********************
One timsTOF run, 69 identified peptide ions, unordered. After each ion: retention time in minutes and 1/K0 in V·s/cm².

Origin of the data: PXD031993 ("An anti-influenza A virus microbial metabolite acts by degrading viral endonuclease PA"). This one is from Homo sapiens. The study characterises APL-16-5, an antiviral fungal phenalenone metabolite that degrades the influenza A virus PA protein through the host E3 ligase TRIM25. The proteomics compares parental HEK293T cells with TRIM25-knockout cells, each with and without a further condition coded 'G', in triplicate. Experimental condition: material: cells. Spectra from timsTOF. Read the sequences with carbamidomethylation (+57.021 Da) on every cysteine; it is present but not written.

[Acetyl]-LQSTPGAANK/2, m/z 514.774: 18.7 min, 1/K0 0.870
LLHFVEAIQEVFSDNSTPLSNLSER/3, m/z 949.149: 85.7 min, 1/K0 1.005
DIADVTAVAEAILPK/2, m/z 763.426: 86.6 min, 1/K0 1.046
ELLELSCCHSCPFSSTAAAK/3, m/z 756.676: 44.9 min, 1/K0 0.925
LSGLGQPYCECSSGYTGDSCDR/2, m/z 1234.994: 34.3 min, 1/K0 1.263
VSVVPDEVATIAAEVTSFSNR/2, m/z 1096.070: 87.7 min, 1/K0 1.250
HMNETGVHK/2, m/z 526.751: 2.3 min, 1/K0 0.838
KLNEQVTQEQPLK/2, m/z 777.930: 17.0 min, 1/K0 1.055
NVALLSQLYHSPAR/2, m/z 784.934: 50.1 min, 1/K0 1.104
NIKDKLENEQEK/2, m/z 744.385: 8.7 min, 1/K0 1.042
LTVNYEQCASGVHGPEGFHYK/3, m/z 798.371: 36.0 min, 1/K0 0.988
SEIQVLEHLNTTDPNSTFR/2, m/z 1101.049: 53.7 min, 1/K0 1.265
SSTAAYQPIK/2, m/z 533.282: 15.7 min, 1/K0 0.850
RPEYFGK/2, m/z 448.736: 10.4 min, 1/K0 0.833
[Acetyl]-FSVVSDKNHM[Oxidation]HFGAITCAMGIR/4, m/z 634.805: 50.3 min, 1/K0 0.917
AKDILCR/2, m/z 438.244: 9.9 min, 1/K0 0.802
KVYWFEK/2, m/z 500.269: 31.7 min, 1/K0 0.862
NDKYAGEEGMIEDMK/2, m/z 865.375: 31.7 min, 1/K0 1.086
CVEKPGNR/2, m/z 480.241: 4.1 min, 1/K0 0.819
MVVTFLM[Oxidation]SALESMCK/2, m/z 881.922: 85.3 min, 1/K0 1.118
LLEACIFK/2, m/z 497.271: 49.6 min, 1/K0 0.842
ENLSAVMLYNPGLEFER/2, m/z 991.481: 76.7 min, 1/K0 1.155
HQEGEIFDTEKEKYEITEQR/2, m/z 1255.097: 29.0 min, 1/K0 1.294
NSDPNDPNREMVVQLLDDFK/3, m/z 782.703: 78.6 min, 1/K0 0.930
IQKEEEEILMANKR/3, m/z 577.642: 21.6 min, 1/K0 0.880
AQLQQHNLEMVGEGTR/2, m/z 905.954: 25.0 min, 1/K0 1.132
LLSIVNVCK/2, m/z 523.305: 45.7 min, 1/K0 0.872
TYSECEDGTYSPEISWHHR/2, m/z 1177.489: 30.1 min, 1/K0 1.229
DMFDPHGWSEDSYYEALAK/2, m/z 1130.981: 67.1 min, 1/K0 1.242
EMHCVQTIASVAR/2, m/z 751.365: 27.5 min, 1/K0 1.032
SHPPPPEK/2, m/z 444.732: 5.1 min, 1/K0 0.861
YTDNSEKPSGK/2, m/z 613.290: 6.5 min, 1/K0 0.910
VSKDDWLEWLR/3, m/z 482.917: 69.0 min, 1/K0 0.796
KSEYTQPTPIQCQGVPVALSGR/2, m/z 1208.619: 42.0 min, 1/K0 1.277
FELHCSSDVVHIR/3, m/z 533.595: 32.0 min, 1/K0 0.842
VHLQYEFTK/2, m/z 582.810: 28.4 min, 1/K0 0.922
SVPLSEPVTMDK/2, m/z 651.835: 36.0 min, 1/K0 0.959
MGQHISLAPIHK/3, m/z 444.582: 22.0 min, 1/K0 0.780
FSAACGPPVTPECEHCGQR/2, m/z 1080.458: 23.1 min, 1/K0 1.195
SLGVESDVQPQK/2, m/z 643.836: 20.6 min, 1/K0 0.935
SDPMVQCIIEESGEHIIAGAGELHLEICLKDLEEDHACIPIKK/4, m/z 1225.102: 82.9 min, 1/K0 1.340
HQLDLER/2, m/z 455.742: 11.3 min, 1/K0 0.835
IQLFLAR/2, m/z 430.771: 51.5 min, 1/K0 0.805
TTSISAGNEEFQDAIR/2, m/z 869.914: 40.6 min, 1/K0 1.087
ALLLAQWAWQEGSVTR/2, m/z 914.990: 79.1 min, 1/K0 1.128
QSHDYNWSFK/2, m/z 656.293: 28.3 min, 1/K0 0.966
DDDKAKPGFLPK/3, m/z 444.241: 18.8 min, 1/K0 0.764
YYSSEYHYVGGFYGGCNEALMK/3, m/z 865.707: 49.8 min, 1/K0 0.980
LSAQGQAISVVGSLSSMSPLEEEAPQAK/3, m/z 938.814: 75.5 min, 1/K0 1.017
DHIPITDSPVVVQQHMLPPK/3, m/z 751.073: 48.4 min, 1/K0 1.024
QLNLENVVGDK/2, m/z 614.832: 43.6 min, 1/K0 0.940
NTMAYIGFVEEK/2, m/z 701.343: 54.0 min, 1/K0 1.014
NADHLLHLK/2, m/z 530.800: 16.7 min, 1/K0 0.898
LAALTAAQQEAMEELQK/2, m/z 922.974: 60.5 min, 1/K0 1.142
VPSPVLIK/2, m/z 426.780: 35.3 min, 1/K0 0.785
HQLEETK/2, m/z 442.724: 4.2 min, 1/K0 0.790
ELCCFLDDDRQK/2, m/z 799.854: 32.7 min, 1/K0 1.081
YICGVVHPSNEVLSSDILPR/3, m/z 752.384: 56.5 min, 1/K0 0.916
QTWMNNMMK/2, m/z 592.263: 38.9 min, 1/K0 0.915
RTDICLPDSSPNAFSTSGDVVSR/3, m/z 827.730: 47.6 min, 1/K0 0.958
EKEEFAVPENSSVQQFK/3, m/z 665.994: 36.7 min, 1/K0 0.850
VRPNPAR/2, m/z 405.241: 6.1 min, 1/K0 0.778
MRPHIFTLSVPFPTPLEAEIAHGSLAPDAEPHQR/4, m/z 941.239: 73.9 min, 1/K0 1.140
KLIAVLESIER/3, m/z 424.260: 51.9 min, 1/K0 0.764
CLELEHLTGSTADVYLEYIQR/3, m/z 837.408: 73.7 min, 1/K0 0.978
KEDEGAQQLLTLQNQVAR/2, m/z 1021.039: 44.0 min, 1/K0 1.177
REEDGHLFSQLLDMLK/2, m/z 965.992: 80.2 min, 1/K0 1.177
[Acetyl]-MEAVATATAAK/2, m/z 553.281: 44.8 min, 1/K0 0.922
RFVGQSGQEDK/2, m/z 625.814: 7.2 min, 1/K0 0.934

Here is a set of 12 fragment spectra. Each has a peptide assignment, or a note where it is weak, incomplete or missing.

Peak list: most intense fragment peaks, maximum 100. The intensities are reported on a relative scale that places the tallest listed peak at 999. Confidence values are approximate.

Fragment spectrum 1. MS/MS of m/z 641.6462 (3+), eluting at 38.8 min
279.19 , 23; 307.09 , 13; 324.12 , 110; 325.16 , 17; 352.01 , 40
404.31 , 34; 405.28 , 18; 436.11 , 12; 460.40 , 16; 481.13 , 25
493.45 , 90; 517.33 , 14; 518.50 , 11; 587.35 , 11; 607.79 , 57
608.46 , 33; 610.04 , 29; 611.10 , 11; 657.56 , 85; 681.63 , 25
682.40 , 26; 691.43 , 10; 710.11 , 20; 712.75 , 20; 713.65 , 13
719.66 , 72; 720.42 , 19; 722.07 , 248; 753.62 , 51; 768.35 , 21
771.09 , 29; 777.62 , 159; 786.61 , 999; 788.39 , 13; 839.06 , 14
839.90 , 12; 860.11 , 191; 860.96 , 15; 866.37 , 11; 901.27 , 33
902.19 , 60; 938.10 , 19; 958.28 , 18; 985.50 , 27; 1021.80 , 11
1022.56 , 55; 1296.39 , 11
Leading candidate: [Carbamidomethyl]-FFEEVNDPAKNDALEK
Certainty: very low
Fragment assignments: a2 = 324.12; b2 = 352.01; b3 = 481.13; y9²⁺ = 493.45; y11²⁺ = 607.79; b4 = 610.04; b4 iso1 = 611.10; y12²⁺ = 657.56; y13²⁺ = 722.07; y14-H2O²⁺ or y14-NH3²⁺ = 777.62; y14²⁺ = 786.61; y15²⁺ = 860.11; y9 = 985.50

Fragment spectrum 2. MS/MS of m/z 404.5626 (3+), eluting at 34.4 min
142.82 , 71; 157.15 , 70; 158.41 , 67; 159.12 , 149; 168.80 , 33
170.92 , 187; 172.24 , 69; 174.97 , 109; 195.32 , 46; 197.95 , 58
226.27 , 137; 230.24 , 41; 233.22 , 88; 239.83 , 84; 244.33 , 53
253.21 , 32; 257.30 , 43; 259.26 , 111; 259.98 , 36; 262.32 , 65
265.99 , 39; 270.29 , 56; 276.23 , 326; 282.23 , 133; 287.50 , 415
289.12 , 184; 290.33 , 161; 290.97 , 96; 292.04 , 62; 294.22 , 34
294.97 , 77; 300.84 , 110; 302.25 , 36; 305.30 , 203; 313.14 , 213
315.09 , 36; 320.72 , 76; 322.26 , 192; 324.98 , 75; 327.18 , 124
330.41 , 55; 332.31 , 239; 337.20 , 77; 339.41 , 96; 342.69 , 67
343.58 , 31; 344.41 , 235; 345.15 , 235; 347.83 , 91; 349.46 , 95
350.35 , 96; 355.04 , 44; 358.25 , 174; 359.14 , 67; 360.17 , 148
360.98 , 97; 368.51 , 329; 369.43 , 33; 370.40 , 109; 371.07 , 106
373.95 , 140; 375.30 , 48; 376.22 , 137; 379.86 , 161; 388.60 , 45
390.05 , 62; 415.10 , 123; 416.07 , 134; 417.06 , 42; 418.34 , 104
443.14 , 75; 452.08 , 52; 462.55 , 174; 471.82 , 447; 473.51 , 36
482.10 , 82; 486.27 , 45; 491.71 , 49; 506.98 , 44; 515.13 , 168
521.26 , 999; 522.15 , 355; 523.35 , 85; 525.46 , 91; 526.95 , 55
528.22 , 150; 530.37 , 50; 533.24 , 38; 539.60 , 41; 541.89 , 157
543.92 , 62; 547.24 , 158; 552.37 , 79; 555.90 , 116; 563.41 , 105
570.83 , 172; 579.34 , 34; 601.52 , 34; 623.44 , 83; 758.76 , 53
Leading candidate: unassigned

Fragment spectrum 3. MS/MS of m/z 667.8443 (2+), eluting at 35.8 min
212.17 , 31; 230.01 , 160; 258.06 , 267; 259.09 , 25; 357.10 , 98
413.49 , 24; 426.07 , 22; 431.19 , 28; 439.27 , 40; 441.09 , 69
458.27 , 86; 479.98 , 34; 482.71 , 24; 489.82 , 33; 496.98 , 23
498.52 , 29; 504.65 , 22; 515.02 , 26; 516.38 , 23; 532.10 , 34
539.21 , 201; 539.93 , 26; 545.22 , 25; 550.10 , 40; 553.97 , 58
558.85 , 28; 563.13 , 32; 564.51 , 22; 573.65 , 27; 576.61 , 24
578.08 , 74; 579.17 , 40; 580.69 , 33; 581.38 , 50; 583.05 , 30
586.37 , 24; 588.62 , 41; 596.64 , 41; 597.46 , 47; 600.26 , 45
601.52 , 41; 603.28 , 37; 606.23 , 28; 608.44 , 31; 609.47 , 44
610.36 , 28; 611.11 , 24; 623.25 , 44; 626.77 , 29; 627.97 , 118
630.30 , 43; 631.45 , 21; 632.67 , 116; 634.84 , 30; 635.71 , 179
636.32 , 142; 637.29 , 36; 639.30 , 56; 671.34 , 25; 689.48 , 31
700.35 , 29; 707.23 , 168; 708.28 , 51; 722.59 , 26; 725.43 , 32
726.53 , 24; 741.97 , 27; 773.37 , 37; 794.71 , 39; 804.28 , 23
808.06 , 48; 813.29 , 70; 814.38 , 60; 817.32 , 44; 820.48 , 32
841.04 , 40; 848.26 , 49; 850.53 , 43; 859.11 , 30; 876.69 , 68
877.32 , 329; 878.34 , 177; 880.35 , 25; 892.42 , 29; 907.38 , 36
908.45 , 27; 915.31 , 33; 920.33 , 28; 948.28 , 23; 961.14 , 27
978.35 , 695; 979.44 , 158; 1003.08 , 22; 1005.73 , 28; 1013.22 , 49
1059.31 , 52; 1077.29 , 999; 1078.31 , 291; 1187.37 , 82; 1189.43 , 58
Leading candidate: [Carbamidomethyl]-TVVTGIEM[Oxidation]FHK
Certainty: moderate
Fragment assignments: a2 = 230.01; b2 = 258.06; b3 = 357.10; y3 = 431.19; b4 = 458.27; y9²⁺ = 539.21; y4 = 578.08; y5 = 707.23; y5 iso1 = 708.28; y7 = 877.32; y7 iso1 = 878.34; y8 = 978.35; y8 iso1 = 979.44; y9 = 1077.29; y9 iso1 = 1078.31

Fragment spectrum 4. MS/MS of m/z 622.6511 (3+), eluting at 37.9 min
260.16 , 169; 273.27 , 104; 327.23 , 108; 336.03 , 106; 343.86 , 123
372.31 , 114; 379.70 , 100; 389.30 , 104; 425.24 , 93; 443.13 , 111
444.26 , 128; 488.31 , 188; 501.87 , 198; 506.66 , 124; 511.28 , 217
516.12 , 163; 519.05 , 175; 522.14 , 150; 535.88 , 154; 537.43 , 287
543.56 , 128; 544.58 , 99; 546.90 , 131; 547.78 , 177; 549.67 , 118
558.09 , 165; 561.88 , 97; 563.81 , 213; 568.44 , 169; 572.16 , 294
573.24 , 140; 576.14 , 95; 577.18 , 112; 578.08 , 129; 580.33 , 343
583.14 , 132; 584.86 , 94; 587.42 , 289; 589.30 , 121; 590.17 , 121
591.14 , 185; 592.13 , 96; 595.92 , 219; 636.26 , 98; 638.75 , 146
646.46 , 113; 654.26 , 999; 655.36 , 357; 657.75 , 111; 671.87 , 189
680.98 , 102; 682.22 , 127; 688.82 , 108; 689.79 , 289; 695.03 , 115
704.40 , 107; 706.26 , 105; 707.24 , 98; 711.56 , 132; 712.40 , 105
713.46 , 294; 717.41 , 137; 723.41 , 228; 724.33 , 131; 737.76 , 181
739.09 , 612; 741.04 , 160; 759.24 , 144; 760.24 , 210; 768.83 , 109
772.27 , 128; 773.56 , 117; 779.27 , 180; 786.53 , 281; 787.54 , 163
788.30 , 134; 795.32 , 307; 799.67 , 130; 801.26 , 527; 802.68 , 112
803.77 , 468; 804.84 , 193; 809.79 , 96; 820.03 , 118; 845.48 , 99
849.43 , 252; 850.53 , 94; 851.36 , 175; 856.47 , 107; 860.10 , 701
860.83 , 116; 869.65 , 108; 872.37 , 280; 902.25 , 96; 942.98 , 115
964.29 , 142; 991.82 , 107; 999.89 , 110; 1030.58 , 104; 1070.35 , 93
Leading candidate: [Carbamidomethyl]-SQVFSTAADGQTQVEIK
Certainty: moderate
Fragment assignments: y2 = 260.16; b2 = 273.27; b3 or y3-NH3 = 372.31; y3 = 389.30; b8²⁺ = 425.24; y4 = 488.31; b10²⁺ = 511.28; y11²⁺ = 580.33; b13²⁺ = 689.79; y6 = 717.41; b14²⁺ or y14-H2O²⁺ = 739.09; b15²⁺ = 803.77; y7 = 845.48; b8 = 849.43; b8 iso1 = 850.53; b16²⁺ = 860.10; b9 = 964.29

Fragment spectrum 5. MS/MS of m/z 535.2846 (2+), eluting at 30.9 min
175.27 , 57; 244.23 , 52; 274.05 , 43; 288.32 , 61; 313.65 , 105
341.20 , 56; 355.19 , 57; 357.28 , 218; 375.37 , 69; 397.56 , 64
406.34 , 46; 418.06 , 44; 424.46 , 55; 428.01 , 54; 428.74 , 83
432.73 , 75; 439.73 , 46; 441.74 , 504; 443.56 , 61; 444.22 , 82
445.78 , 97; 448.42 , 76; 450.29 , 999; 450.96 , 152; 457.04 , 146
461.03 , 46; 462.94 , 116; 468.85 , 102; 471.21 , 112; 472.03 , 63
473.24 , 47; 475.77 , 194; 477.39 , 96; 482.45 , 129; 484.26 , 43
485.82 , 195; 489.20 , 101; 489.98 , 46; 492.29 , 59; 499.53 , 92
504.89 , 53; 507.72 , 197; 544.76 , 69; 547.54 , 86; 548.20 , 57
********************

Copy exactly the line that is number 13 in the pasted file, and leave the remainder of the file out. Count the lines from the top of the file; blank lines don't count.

LTVNYEQCASGVHGPEGFHYK/3, m/z 798.371: 36.0 min, 1/K0 0.988